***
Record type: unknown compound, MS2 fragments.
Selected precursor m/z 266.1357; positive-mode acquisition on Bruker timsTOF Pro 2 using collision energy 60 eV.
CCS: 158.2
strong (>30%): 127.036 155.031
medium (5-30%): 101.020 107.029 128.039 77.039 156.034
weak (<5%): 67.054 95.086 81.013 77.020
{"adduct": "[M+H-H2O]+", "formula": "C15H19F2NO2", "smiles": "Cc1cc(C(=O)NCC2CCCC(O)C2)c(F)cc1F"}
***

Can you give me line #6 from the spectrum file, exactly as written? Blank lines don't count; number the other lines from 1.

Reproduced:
weak (<5%): 67.054 95.086 81.013 77.020